15
Dec10

Oxford English Dictionary Is a Polished-Up Jewel

Posted by: G. Karen Merguerian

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The new Oxford English Dictionary Online is now available through the NU Libraries.

If you love the OED, don’t be alarmed by the word “new”! All the content, the words, pronunciations, etymologies, definitions, and everything else you love and trust is still there, unchanged.

But for this new edition, Oxford has added new content, new ways of appreciating the English language, and new technical features.

New content

From a productivity standpoint, for my money the most important content addition is the integration of a thesaurus. Each definition of the word has a prominent “Thesaurus” link that allows you to see a few alternatives. The dictionary is also integrated with the Historical Thesaurus to the OED, which places your word in an outline form with related words.

In fact, overall, Oxford has placed a high value on historical content and there’s a lot more word history to explore. For example:

*Links to the Oxford Dictionary of National Biography give you more information about the authors of the example quotations. (For full biographies from this resource, see Snell Library’s print edition.)

*A list of most-cited authors and texts, updated each quarter, shows you what the OED uses for sources.

*Essays by OED staff historians have also been added on the history of the English language.

*A fun time-killing feature called “Timelines” leverages the incredible amount of information packed into the dictionary by allowing you to analyze it more like a database. Choose a broad topic like “Military” and see when new military words were added to the language. Sort them by region (Ireland, Australia, etc…) to see in what part of the world they originated. Link to lists of those words for browsing.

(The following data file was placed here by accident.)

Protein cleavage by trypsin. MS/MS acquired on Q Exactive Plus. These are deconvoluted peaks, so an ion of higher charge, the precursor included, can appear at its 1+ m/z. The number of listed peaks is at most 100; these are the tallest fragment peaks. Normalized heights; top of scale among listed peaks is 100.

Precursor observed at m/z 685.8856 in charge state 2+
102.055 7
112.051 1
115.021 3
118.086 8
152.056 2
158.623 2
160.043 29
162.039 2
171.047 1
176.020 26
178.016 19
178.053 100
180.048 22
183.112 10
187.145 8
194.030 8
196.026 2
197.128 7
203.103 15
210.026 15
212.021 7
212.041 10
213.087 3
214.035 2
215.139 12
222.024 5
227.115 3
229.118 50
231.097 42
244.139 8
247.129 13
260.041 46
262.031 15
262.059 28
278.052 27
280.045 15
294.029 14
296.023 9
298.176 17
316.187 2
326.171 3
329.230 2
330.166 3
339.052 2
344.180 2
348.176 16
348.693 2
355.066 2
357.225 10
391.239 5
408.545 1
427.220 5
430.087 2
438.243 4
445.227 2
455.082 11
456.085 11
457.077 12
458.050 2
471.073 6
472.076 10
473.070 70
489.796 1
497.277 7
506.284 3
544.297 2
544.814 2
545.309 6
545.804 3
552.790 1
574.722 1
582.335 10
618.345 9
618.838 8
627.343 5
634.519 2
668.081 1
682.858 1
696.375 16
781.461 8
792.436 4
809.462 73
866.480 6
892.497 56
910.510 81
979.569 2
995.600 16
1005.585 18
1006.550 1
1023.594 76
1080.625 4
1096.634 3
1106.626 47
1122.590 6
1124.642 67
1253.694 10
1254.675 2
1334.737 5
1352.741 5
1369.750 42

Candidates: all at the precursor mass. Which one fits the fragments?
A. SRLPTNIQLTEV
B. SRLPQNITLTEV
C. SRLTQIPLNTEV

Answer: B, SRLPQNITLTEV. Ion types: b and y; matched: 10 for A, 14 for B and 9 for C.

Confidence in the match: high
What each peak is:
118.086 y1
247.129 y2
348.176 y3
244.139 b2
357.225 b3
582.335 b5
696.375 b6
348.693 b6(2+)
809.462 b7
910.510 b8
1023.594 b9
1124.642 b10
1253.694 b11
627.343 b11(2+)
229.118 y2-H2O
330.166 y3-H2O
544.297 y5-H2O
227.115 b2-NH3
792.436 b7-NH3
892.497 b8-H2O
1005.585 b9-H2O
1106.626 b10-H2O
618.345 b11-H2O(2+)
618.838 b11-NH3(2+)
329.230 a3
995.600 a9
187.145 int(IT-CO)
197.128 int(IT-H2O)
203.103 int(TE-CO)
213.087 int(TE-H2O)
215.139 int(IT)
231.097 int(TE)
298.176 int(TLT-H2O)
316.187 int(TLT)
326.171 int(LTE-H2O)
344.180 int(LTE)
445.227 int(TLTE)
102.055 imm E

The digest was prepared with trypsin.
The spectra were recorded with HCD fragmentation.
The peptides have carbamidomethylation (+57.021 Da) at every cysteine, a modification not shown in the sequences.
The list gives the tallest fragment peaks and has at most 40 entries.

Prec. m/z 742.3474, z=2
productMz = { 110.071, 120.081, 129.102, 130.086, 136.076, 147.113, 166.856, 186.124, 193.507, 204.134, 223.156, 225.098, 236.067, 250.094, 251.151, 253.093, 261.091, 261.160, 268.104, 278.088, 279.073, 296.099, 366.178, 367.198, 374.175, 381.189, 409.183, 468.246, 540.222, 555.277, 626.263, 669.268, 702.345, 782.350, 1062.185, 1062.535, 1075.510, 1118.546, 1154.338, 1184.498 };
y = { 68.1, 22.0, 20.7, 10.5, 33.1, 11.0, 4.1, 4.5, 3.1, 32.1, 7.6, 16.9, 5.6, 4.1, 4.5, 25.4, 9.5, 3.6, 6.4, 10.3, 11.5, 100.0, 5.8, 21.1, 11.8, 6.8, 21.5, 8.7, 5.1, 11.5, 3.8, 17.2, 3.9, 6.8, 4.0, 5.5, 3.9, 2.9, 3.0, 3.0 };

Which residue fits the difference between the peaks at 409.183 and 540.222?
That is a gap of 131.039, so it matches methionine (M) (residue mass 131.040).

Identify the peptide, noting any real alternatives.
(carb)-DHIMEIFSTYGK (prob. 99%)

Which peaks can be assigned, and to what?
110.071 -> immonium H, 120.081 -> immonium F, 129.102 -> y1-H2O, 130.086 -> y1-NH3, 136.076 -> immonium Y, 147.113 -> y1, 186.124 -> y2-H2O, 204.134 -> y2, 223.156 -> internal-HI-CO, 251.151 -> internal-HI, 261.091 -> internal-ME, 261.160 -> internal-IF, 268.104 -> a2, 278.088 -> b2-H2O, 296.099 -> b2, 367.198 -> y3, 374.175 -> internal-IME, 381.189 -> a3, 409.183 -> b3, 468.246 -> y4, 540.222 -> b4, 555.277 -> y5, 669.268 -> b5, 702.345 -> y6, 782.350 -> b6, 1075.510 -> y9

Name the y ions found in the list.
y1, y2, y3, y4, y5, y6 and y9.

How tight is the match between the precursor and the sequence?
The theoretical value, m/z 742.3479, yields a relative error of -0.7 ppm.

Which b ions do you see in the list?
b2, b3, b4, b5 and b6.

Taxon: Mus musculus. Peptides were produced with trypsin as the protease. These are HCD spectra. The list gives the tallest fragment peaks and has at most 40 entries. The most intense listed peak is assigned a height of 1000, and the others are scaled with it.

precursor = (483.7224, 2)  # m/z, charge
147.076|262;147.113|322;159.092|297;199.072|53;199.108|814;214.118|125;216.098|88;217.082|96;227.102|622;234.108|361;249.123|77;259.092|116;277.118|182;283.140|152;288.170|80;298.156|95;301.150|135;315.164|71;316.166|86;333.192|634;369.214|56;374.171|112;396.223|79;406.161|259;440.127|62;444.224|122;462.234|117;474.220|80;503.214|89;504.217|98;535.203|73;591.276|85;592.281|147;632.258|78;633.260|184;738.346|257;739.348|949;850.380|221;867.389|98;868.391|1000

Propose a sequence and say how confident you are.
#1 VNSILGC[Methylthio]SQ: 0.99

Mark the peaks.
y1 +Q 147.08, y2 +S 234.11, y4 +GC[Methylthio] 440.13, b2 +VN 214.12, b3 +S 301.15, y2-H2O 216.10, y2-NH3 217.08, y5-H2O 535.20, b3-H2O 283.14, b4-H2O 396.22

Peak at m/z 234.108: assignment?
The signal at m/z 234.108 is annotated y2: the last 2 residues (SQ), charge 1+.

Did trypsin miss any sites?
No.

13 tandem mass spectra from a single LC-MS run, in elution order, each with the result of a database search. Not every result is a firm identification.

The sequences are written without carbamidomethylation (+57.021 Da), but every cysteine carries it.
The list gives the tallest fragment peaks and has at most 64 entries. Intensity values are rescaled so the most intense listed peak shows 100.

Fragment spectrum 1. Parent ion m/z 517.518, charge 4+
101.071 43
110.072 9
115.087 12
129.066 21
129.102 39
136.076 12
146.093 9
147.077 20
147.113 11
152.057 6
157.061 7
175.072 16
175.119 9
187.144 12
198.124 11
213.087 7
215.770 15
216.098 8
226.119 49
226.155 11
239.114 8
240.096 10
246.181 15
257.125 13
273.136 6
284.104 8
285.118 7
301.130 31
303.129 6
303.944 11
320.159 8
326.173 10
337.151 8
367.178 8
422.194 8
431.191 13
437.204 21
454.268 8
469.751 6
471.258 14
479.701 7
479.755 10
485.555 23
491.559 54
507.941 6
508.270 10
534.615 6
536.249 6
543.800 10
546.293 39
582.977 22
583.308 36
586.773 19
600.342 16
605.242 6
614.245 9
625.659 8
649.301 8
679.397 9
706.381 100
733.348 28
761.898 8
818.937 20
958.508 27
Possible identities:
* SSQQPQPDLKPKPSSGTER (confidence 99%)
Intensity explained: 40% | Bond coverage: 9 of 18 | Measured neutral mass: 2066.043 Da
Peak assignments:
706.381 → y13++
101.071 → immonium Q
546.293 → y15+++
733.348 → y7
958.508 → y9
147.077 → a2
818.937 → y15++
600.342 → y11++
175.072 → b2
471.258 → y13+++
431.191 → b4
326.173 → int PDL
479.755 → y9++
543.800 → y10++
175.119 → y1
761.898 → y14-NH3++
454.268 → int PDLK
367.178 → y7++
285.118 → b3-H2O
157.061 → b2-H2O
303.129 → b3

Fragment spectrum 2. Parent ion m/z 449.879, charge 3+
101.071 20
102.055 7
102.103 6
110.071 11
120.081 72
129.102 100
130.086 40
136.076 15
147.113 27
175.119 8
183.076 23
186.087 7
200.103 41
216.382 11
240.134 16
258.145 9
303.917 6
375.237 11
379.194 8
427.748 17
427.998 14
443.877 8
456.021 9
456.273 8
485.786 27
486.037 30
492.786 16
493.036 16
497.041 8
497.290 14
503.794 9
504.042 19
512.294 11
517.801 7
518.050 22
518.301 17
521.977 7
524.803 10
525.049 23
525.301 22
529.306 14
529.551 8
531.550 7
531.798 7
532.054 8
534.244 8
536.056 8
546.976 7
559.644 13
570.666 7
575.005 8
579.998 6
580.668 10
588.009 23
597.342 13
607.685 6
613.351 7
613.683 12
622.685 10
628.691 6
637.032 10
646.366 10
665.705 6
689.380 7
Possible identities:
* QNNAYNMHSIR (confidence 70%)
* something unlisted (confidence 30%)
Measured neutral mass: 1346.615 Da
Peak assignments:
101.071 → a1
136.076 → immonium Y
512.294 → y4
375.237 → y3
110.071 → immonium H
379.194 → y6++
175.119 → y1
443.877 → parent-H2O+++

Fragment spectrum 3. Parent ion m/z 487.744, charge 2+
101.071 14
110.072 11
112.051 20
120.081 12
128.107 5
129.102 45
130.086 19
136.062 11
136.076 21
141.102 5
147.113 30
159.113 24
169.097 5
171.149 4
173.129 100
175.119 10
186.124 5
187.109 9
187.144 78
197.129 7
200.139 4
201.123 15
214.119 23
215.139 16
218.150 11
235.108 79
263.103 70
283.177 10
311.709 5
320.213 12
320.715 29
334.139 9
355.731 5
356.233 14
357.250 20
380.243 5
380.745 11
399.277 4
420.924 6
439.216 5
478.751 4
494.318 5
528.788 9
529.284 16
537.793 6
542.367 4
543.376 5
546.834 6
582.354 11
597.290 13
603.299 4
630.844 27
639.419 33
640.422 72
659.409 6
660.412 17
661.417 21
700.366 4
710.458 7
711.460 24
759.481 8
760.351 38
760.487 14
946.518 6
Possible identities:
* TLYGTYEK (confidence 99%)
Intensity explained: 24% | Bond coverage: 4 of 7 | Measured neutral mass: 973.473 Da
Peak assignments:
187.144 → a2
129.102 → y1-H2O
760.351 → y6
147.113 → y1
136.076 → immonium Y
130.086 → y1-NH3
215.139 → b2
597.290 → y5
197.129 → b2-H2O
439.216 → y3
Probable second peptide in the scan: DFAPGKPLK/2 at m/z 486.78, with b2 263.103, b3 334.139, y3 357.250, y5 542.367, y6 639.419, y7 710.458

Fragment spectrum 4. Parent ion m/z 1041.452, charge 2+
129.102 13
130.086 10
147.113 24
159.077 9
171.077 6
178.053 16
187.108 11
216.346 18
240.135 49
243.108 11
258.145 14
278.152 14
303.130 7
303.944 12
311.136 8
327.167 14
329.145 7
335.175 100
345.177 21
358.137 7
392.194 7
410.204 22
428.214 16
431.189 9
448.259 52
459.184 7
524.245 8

New functionality

An updated design and some great new technical features allow you to navigate the site more easily and appreciate the incredible richness and history of our language.

*When you do a search with many results, the first screen gives you a peek into each word so you know which one you want.

*Once you select a word, a scroll bar along the definition allows you to navigate more easily.

*A text enlargement feature is built into the definition page.

*The pronunciation symbols are explained in a pop-up box for every word.

*You can save instead of just printing and emailing.

*”About this entry” tells you when the word first entered the dictionary, what other words link to this word, and other facts.

*Each word has a “Cite” button that gives you the correct citation for MLA and Chicago for your bibliography, for download to Endnote, ProCite, RefWorks, and Reference Manager software.

*During your session, the dictionary remembers the words you searched so you can go back to them.

*”My Oxford English Dictionary” is a new feature for saving your searches, creating folders to organize your favorite words, and setting preferences such as how much information you want to display on each page.

How did we even tolerate this dictionary before this update? It’s hard to imagine! Enjoy the beautiful polish and shine on this online dictionary, a true jewel of the English language.

Posted in: English as a Second Language, Foreign Languages and Literatures, Library News and Events, Research Online

4 Comments

  1. Rebecca Bailey, December 15, 2010:

    This looks great! I can’t wait to play around with it some more. :)

  2. Amanda Rust, December 15, 2010:

    Where else can you find that scoundrelry means “scoundrels, collective”, and synonyms are roguery, rascaldom, and loselism?

  3. Daniel Schaffer, December 21, 2010:

    Hi,

    How do I find the OED online in NU Libraries?

  4. Rebecca Bailey, December 21, 2010:

    Hi Daniel,
    There’s a direct link in this blog post, but you can also just go to the library home page, http://www.lib.neu.edu, and click on Dictionaries & Encyclopedias under the FIND heading (center of page). Then scroll down to find the OED.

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